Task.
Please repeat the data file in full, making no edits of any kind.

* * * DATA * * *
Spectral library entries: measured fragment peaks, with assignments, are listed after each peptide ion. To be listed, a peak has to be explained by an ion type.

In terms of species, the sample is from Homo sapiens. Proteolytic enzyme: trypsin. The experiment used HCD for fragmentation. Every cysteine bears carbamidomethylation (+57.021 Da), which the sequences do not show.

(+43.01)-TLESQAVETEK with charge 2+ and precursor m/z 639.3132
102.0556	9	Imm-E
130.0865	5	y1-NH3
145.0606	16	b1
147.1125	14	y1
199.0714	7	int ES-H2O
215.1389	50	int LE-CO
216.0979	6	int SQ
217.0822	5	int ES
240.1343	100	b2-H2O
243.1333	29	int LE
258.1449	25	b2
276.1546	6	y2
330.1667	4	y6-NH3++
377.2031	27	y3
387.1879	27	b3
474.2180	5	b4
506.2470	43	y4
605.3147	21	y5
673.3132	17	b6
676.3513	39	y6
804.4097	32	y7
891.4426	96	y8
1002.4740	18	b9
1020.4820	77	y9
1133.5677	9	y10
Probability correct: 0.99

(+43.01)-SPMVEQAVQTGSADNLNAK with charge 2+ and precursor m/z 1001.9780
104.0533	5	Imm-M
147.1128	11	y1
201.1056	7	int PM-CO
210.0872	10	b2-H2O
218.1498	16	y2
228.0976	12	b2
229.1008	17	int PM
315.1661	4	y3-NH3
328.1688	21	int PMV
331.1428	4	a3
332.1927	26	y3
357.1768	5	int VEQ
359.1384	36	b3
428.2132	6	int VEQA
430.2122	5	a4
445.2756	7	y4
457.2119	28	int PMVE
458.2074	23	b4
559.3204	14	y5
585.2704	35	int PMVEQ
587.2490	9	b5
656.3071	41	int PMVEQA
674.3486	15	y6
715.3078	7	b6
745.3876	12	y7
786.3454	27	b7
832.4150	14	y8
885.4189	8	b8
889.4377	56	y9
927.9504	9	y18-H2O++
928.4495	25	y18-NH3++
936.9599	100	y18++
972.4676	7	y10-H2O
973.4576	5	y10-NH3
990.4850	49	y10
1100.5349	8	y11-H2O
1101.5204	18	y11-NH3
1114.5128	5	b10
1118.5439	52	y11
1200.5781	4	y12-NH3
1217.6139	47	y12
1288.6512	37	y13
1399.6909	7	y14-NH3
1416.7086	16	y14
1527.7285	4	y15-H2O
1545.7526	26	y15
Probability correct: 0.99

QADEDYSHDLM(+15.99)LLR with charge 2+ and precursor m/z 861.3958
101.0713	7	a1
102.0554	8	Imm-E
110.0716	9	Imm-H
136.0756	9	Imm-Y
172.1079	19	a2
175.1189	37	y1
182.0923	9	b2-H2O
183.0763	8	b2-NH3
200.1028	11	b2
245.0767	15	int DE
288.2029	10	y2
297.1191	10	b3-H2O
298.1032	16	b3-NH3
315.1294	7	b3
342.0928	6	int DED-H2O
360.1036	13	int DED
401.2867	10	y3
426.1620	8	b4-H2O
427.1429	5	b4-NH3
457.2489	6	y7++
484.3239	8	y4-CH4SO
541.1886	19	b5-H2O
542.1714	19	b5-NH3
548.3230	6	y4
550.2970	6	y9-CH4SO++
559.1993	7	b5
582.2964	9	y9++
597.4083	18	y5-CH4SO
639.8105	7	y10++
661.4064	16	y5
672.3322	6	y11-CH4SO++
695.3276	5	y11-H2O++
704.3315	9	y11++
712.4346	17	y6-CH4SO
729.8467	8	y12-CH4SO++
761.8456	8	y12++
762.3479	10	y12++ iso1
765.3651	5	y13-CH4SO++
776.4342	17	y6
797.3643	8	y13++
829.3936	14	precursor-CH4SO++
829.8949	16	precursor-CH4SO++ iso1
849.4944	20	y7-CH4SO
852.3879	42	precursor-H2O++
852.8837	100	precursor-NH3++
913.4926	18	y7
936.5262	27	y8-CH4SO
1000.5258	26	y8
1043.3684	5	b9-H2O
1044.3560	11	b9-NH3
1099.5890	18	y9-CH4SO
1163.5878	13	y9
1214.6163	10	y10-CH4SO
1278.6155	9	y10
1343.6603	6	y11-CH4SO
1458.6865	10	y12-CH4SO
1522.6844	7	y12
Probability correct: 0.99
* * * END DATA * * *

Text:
Spectral library entries: measured fragment peaks, with assignments, are listed after each peptide ion. To be listed, a peak has to be explained by an ion type.

In terms of species, the sample is from Homo sapiens. Proteolytic enzyme: trypsin. The experiment used HCD for fragmentation. Every cysteine bears carbamidomethylation (+57.021 Da), which the sequences do not show.

(+43.01)-TLESQAVETEK with charge 2+ and precursor m/z 639.3132
102.0556	9	Imm-E
130.0865	5	y1-NH3
145.0606	16	b1
147.1125	14	y1
199.0714	7	int ES-H2O
215.1389	50	int LE-CO
216.0979	6	int SQ
217.0822	5	int ES
240.1343	100	b2-H2O
243.1333	29	int LE
258.1449	25	b2
276.1546	6	y2
330.1667	4	y6-NH3++
377.2031	27	y3
387.1879	27	b3
474.2180	5	b4
506.2470	43	y4
605.3147	21	y5
673.3132	17	b6
676.3513	39	y6
804.4097	32	y7
891.4426	96	y8
1002.4740	18	b9
1020.4820	77	y9
1133.5677	9	y10
Probability correct: 0.99

(+43.01)-SPMVEQAVQTGSADNLNAK with charge 2+ and precursor m/z 1001.9780
104.0533	5	Imm-M
147.1128	11	y1
201.1056	7	int PM-CO
210.0872	10	b2-H2O
218.1498	16	y2
228.0976	12	b2
229.1008	17	int PM
315.1661	4	y3-NH3
328.1688	21	int PMV
331.1428	4	a3
332.1927	26	y3
357.1768	5	int VEQ
359.1384	36	b3
428.2132	6	int VEQA
430.2122	5	a4
445.2756	7	y4
457.2119	28	int PMVE
458.2074	23	b4
559.3204	14	y5
585.2704	35	int PMVEQ
587.2490	9	b5
656.3071	41	int PMVEQA
674.3486	15	y6
715.3078	7	b6
745.3876	12	y7
786.3454	27	b7
832.4150	14	y8
885.4189	8	b8
889.4377	56	y9
927.9504	9	y18-H2O++
928.4495	25	y18-NH3++
936.9599	100	y18++
972.4676	7	y10-H2O
973.4576	5	y10-NH3
990.4850	49	y10
1100.5349	8	y11-H2O
1101.5204	18	y11-NH3
1114.5128	5	b10
1118.5439	52	y11
1200.5781	4	y12-NH3
1217.6139	47	y12
1288.6512	37	y13
1399.6909	7	y14-NH3
1416.7086	16	y14
1527.7285	4	y15-H2O
1545.7526	26	y15
Probability correct: 0.99

QADEDYSHDLM(+15.99)LLR with charge 2+ and precursor m/z 861.3958
101.0713	7	a1
102.0554	8	Imm-E
110.0716	9	Imm-H
136.0756	9	Imm-Y
172.1079	19	a2
175.1189	37	y1
182.0923	9	b2-H2O
183.0763	8	b2-NH3
200.1028	11	b2
245.0767	15	int DE
288.2029	10	y2
297.1191	10	b3-H2O
298.1032	16	b3-NH3
315.1294	7	b3
342.0928	6	int DED-H2O
360.1036	13	int DED
401.2867	10	y3
426.1620	8	b4-H2O
427.1429	5	b4-NH3
457.2489	6	y7++
484.3239	8	y4-CH4SO
541.1886	19	b5-H2O
542.1714	19	b5-NH3
548.3230	6	y4
550.2970	6	y9-CH4SO++
559.1993	7	b5
582.2964	9	y9++
597.4083	18	y5-CH4SO
639.8105	7	y10++
661.4064	16	y5
672.3322	6	y11-CH4SO++
695.3276	5	y11-H2O++
704.3315	9	y11++
712.4346	17	y6-CH4SO
729.8467	8	y12-CH4SO++
761.8456	8	y12++
762.3479	10	y12++ iso1
765.3651	5	y13-CH4SO++
776.4342	17	y6
797.3643	8	y13++
829.3936	14	precursor-CH4SO++
829.8949	16	precursor-CH4SO++ iso1
849.4944	20	y7-CH4SO
852.3879	42	precursor-H2O++
852.8837	100	precursor-NH3++
913.4926	18	y7
936.5262	27	y8-CH4SO
1000.5258	26	y8
1043.3684	5	b9-H2O
1044.3560	11	b9-NH3
1099.5890	18	y9-CH4SO
1163.5878	13	y9
1214.6163	10	y10-CH4SO
1278.6155	9	y10
1343.6603	6	y11-CH4SO
1458.6865	10	y12-CH4SO
1522.6844	7	y12
Probability correct: 0.99